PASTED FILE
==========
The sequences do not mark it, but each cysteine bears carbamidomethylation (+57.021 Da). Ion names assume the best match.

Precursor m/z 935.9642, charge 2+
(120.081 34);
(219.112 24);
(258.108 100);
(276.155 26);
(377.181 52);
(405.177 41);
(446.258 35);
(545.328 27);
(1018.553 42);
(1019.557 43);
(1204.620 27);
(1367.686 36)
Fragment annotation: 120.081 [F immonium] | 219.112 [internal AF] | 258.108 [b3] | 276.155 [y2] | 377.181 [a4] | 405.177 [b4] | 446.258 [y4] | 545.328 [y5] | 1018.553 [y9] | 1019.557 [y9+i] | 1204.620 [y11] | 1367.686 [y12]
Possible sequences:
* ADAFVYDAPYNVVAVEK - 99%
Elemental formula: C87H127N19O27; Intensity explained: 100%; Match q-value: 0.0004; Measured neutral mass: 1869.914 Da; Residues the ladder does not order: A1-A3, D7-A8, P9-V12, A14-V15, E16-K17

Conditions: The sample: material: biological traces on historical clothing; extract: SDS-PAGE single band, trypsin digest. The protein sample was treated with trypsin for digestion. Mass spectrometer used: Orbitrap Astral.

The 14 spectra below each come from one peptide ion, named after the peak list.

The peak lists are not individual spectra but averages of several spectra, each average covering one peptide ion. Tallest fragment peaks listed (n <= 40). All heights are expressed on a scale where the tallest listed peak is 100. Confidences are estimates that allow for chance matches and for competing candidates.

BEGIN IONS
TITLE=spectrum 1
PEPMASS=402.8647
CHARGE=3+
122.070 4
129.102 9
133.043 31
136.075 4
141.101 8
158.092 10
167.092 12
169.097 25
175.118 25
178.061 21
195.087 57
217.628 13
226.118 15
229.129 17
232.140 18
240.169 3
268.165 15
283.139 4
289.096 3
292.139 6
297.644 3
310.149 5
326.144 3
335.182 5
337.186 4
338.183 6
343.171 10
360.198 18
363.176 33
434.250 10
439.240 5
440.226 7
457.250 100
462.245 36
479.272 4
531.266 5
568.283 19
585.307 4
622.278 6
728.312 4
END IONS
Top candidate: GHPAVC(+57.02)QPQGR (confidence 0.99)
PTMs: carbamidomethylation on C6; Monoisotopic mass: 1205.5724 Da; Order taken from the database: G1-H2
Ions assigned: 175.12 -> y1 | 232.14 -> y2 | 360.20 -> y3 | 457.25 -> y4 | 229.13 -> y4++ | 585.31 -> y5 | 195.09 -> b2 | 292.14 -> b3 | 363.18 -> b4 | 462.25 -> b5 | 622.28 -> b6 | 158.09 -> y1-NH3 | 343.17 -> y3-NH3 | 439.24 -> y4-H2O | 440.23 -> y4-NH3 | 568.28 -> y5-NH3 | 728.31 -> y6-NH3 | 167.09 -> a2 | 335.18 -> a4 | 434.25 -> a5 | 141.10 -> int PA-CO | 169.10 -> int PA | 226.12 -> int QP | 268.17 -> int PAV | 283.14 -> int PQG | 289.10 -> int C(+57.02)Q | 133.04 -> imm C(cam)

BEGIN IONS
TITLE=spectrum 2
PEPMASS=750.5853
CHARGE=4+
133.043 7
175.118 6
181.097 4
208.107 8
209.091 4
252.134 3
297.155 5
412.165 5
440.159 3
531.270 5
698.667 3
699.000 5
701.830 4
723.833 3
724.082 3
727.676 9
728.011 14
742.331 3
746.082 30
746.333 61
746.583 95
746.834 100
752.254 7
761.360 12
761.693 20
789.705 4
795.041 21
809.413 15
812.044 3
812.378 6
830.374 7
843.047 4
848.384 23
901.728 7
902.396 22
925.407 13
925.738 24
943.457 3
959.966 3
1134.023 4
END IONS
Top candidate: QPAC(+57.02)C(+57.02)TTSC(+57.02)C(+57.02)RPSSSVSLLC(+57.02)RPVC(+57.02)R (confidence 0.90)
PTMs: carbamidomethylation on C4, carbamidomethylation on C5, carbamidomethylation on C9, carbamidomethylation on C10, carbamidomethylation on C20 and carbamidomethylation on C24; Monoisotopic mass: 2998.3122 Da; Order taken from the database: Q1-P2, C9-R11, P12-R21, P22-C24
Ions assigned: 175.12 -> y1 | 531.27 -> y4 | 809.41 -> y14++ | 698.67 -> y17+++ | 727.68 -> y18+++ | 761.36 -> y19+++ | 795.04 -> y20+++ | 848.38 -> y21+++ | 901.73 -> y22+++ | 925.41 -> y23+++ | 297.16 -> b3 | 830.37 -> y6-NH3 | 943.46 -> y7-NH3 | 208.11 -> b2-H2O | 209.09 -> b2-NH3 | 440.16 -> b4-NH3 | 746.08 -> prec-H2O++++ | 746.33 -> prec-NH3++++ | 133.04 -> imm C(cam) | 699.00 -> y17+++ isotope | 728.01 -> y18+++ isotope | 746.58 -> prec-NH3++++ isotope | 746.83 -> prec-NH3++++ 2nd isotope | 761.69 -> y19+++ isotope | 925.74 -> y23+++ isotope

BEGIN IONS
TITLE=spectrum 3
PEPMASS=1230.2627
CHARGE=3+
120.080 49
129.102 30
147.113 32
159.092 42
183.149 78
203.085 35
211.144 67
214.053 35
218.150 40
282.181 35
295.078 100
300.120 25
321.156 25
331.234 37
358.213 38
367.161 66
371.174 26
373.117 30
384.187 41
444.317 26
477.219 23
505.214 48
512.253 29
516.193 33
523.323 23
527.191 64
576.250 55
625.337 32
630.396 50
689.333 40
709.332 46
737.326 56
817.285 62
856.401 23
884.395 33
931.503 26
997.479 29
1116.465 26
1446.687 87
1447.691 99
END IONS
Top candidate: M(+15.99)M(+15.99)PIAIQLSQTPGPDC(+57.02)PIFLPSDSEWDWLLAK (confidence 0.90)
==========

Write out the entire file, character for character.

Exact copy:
The sequences do not mark it, but each cysteine bears carbamidomethylation (+57.021 Da). Ion names assume the best match.

Precursor m/z 935.9642, charge 2+
(120.081 34);
(219.112 24);
(258.108 100);
(276.155 26);
(377.181 52);
(405.177 41);
(446.258 35);
(545.328 27);
(1018.553 42);
(1019.557 43);
(1204.620 27);
(1367.686 36)
Fragment annotation: 120.081 [F immonium] | 219.112 [internal AF] | 258.108 [b3] | 276.155 [y2] | 377.181 [a4] | 405.177 [b4] | 446.258 [y4] | 545.328 [y5] | 1018.553 [y9] | 1019.557 [y9+i] | 1204.620 [y11] | 1367.686 [y12]
Possible sequences:
* ADAFVYDAPYNVVAVEK - 99%
Elemental formula: C87H127N19O27; Intensity explained: 100%; Match q-value: 0.0004; Measured neutral mass: 1869.914 Da; Residues the ladder does not order: A1-A3, D7-A8, P9-V12, A14-V15, E16-K17

Conditions: The sample: material: biological traces on historical clothing; extract: SDS-PAGE single band, trypsin digest. The protein sample was treated with trypsin for digestion. Mass spectrometer used: Orbitrap Astral.

The 14 spectra below each come from one peptide ion, named after the peak list.

The peak lists are not individual spectra but averages of several spectra, each average covering one peptide ion. Tallest fragment peaks listed (n <= 40). All heights are expressed on a scale where the tallest listed peak is 100. Confidences are estimates that allow for chance matches and for competing candidates.

BEGIN IONS
TITLE=spectrum 1
PEPMASS=402.8647
CHARGE=3+
122.070 4
129.102 9
133.043 31
136.075 4
141.101 8
158.092 10
167.092 12
169.097 25
175.118 25
178.061 21
195.087 57
217.628 13
226.118 15
229.129 17
232.140 18
240.169 3
268.165 15
283.139 4
289.096 3
292.139 6
297.644 3
310.149 5
326.144 3
335.182 5
337.186 4
338.183 6
343.171 10
360.198 18
363.176 33
434.250 10
439.240 5
440.226 7
457.250 100
462.245 36
479.272 4
531.266 5
568.283 19
585.307 4
622.278 6
728.312 4
END IONS
Top candidate: GHPAVC(+57.02)QPQGR (confidence 0.99)
PTMs: carbamidomethylation on C6; Monoisotopic mass: 1205.5724 Da; Order taken from the database: G1-H2
Ions assigned: 175.12 -> y1 | 232.14 -> y2 | 360.20 -> y3 | 457.25 -> y4 | 229.13 -> y4++ | 585.31 -> y5 | 195.09 -> b2 | 292.14 -> b3 | 363.18 -> b4 | 462.25 -> b5 | 622.28 -> b6 | 158.09 -> y1-NH3 | 343.17 -> y3-NH3 | 439.24 -> y4-H2O | 440.23 -> y4-NH3 | 568.28 -> y5-NH3 | 728.31 -> y6-NH3 | 167.09 -> a2 | 335.18 -> a4 | 434.25 -> a5 | 141.10 -> int PA-CO | 169.10 -> int PA | 226.12 -> int QP | 268.17 -> int PAV | 283.14 -> int PQG | 289.10 -> int C(+57.02)Q | 133.04 -> imm C(cam)

BEGIN IONS
TITLE=spectrum 2
PEPMASS=750.5853
CHARGE=4+
133.043 7
175.118 6
181.097 4
208.107 8
209.091 4
252.134 3
297.155 5
412.165 5
440.159 3
531.270 5
698.667 3
699.000 5
701.830 4
723.833 3
724.082 3
727.676 9
728.011 14
742.331 3
746.082 30
746.333 61
746.583 95
746.834 100
752.254 7
761.360 12
761.693 20
789.705 4
795.041 21
809.413 15
812.044 3
812.378 6
830.374 7
843.047 4
848.384 23
901.728 7
902.396 22
925.407 13
925.738 24
943.457 3
959.966 3
1134.023 4
END IONS
Top candidate: QPAC(+57.02)C(+57.02)TTSC(+57.02)C(+57.02)RPSSSVSLLC(+57.02)RPVC(+57.02)R (confidence 0.90)
PTMs: carbamidomethylation on C4, carbamidomethylation on C5, carbamidomethylation on C9, carbamidomethylation on C10, carbamidomethylation on C20 and carbamidomethylation on C24; Monoisotopic mass: 2998.3122 Da; Order taken from the database: Q1-P2, C9-R11, P12-R21, P22-C24
Ions assigned: 175.12 -> y1 | 531.27 -> y4 | 809.41 -> y14++ | 698.67 -> y17+++ | 727.68 -> y18+++ | 761.36 -> y19+++ | 795.04 -> y20+++ | 848.38 -> y21+++ | 901.73 -> y22+++ | 925.41 -> y23+++ | 297.16 -> b3 | 830.37 -> y6-NH3 | 943.46 -> y7-NH3 | 208.11 -> b2-H2O | 209.09 -> b2-NH3 | 440.16 -> b4-NH3 | 746.08 -> prec-H2O++++ | 746.33 -> prec-NH3++++ | 133.04 -> imm C(cam) | 699.00 -> y17+++ isotope | 728.01 -> y18+++ isotope | 746.58 -> prec-NH3++++ isotope | 746.83 -> prec-NH3++++ 2nd isotope | 761.69 -> y19+++ isotope | 925.74 -> y23+++ isotope

BEGIN IONS
TITLE=spectrum 3
PEPMASS=1230.2627
CHARGE=3+
120.080 49
129.102 30
147.113 32
159.092 42
183.149 78
203.085 35
211.144 67
214.053 35
218.150 40
282.181 35
295.078 100
300.120 25
321.156 25
331.234 37
358.213 38
367.161 66
371.174 26
373.117 30
384.187 41
444.317 26
477.219 23
505.214 48
512.253 29
516.193 33
523.323 23
527.191 64
576.250 55
625.337 32
630.396 50
689.333 40
709.332 46
737.326 56
817.285 62
856.401 23
884.395 33
931.503 26
997.479 29
1116.465 26
1446.687 87
1447.691 99
END IONS
Top candidate: M(+15.99)M(+15.99)PIAIQLSQTPGPDC(+57.02)PIFLPSDSEWDWLLAK (confidence 0.90)